Martha wakes up, and remembers.
In that first moment just after dawn, her head still clearing from sleep, there’s a fraction of a second when nothing has changed.
She opens her eyes and Jonathan isn’t there, because he couldn’t sleep — worried about the taxes again — and he ended up dozing in the armchair in the living room, a magazine in his lap.
She opens her eyes and Jonathan isn’t there, because his leg is bothering him again, and he went downstairs to do those funny exercises the doctor told him to try.
She opens her eyes and Jonathan isn’t there, because
Because he isn’t there.
And Martha remembers.
There’s work to do. It’s a farm, there’s always work to do, and now there’s even more. She’ll get up, and get dressed, and she’ll make breakfast for Clark — a complete breakfast, the best way to start the day, with two eggs, a slice of buttered toast, a glass of orange juice and the delicious whole-grain oats crunch of General Mills’ Cheerios.
Continue reading Superman 1.24: A Balanced Breakfast
You think you’re having a hard day? Try being a tinfoil cop in a Superman movie.
Continue reading Superman 1.11: A Misuse of Energy
Hang in there, folks; the credits are almost over. I’ve been using this journey through the opening titles to set up all the backstory before the film actually starts, and we’re almost there. But there’s one more piece of the story to tell, and it begins with a warning.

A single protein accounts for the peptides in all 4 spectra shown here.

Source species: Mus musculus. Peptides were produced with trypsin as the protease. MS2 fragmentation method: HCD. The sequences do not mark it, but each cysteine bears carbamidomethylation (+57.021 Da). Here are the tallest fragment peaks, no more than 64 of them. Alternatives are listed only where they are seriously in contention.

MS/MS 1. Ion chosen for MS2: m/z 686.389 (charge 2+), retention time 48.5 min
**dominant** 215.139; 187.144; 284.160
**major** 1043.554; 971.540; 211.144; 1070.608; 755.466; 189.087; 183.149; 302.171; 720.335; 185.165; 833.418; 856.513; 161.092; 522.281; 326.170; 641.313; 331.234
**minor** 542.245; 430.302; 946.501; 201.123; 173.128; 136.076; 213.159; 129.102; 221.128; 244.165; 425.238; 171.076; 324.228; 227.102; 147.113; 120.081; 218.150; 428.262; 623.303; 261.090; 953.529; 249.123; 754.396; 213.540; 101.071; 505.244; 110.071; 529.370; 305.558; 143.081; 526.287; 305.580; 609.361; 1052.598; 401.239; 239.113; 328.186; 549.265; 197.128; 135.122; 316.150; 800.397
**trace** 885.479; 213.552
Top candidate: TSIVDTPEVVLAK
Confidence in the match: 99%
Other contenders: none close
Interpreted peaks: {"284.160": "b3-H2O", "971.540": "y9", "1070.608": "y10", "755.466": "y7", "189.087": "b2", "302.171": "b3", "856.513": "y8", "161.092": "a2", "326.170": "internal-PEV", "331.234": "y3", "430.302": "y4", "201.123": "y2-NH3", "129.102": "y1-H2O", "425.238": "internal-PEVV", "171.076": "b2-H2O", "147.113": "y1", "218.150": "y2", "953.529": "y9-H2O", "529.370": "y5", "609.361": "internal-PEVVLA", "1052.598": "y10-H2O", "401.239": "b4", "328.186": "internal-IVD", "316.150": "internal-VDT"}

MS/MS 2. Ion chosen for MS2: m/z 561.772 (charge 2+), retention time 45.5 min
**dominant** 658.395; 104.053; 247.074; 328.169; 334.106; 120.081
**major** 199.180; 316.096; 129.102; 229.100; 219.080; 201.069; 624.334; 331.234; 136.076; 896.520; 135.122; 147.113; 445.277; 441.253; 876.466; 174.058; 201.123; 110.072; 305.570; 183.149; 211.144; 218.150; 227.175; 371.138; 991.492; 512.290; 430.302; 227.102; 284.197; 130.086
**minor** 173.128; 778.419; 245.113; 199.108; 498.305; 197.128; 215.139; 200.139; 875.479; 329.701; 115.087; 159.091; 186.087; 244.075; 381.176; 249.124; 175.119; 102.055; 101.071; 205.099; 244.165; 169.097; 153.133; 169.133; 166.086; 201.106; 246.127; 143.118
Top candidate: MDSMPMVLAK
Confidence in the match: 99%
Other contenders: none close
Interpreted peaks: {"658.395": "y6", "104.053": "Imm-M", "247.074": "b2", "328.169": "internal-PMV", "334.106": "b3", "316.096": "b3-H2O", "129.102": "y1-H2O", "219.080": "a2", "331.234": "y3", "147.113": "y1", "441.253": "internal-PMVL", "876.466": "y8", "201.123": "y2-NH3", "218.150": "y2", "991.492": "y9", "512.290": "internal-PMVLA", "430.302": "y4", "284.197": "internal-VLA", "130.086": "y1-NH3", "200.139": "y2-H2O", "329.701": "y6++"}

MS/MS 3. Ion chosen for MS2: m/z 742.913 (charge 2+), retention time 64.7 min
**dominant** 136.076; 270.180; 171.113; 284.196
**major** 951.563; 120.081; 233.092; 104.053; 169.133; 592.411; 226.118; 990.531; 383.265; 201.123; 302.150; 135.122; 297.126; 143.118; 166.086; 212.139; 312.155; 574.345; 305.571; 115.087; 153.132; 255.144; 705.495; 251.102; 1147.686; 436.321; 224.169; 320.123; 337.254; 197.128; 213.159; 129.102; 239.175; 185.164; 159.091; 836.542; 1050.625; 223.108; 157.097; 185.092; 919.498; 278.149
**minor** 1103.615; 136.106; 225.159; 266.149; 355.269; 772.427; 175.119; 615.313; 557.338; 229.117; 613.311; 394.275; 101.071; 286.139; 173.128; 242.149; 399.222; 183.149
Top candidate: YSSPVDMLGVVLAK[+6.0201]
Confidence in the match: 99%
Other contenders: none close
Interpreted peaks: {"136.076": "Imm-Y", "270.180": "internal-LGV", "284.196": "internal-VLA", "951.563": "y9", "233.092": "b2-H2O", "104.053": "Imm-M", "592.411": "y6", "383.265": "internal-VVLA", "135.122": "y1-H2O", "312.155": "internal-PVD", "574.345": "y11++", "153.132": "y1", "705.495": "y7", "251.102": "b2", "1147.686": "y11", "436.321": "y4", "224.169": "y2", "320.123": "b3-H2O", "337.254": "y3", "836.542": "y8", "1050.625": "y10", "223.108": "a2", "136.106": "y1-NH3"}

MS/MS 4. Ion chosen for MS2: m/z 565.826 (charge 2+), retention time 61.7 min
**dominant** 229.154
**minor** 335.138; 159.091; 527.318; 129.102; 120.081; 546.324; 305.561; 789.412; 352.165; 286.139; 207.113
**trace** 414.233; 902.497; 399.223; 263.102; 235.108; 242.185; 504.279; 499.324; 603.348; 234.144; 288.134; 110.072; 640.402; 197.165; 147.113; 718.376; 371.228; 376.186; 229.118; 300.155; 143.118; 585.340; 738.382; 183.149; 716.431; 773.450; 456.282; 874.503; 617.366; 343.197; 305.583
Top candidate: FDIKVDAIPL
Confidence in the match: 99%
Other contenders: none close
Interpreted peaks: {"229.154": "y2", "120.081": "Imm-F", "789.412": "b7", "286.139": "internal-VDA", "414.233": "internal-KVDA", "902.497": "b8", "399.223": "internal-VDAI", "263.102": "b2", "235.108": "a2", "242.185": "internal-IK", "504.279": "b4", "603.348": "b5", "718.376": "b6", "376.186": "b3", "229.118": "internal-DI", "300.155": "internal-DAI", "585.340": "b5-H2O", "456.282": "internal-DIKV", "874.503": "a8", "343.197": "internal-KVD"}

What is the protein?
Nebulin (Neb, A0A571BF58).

“Richard Lester had been suing the Salkinds for his money on Three and Four Musketeers, which he had never gotten,” said director Richard Donner. This is from a 1979 interview with the magazine Cinefantastique. “He told me he’s won a lot of his lawsuits, but each time he sued them in one country, they’d move to another — from Costa Rica to Panama to Switzerland. So when I took the picture, Richard Lester took me aside and said, ‘Don’t do it. Don’t work for them. I was told not to, but I did it. Now I’m telling you not to, but you’ll probably do it and end up telling the next guy.'”
But Donner didn’t listen; he agreed, and managed to direct about 75% of Superman and Superman II before they fired him. As it turned out, he didn’t have to warn the next guy, because the next guy was actually Richard Lester, signing on for another tour of duty with the Salkinds. On the whole, you should probably listen to harbingers; that’s what they’re there for.
Continue reading Superman 1.5: The Discovery of Fire
“Hello, I’m Ilya Salkind,” the man says, “executive producer of Superman: The Movie, which actually I guess everybody by now knows was called Superman on the screen.” We are one sentence into this DVD commentary and already I have no idea what he’s talking about.
Continue reading Superman 1.2: It Was Ilya’s Idea